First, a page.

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Ga. Social Media Bill Gets Spirited Debate at Hearing

Georgia senators grilled tech industry officials opposing a social media bill that's like the Texas and Florida laws that were enjoined by federal district courts. At a livestreamed hearing Thursday, the Georgia Senate Regulated Industries and Utilities Committee mulled SB-393…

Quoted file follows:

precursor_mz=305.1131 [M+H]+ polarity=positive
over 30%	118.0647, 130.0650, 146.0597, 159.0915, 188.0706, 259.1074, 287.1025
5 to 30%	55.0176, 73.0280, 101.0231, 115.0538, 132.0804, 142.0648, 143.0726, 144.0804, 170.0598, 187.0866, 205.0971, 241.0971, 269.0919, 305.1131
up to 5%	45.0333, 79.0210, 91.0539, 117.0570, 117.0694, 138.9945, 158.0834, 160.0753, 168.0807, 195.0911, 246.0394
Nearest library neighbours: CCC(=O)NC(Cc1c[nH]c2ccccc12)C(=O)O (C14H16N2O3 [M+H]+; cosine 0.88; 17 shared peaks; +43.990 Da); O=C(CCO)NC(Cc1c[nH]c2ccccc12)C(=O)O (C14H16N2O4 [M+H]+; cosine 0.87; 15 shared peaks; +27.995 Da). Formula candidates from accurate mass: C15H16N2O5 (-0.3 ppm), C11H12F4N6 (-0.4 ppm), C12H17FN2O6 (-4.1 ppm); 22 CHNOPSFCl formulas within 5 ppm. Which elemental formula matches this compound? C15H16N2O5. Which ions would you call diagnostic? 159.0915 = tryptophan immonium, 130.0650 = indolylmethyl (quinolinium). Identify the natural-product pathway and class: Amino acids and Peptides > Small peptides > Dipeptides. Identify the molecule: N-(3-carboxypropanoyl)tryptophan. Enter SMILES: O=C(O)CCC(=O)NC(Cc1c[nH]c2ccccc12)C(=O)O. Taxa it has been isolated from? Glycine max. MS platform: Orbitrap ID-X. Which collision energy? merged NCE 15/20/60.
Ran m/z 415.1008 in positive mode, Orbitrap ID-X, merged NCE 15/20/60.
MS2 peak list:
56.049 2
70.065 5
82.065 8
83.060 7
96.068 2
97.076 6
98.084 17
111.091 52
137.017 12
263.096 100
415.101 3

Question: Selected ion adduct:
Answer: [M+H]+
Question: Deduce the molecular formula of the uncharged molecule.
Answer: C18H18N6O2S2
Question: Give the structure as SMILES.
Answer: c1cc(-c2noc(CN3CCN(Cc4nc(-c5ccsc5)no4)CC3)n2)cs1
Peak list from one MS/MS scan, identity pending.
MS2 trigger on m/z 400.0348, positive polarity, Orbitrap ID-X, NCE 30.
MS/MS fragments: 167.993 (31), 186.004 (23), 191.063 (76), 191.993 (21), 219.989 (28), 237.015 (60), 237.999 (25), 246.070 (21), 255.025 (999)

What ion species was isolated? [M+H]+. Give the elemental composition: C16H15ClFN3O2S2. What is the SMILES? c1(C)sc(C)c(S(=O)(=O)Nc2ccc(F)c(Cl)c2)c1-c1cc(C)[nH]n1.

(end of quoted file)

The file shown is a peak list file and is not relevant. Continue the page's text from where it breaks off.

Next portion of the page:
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to treat large social websites as common carriers and require anti-discrimination of content. Chairman Bill Cowsert (R) said the bill would be back on the agenda for the committee’s Tuesday meeting. The bill would stop social media from banning “lawful but awful content” like bullying, racism and hate speech, testified Servando Esparza, TechNet executive director-Texas and the Southeast. Cowsert asked about concerns about “canceling certain voices” due to having a “certain political bent.” Users feel platforms are violating their free speech, he said. “If you say something that the censors at Facebook don't like, then you get silenced.” SB-393 infringes on private businesses’ First Amendment rights, replied Esparza. Sen. John Kennedy (R) asked if platforms had standards for what can and can’t be on platforms. Guidelines “evolve constantly,” as they must, said the TechNet official: For example, nobody could have foreseen kids daring each other to eat Tide Pods. Conservatives and Republicans both do well on social media, said NetChoice Policy Counsel Chris Marchese. For a long time, conservatives didn’t get a fair shot on traditional media, but then former President Donald Trump did very well on social media, he said. Cowsert returned that Trump got kicked off. The Constitution protects businesses deciding what speech to allow, said Marchese. Sen. John Albers (R) complained that he lost his law firm job after Twitter allowed him to be wrongly “canceled” when some groups made false claims about him about a year ago. Marchese said he was sorry to hear that, but it was the First Amendment, not Twitter, that allowed it to happen.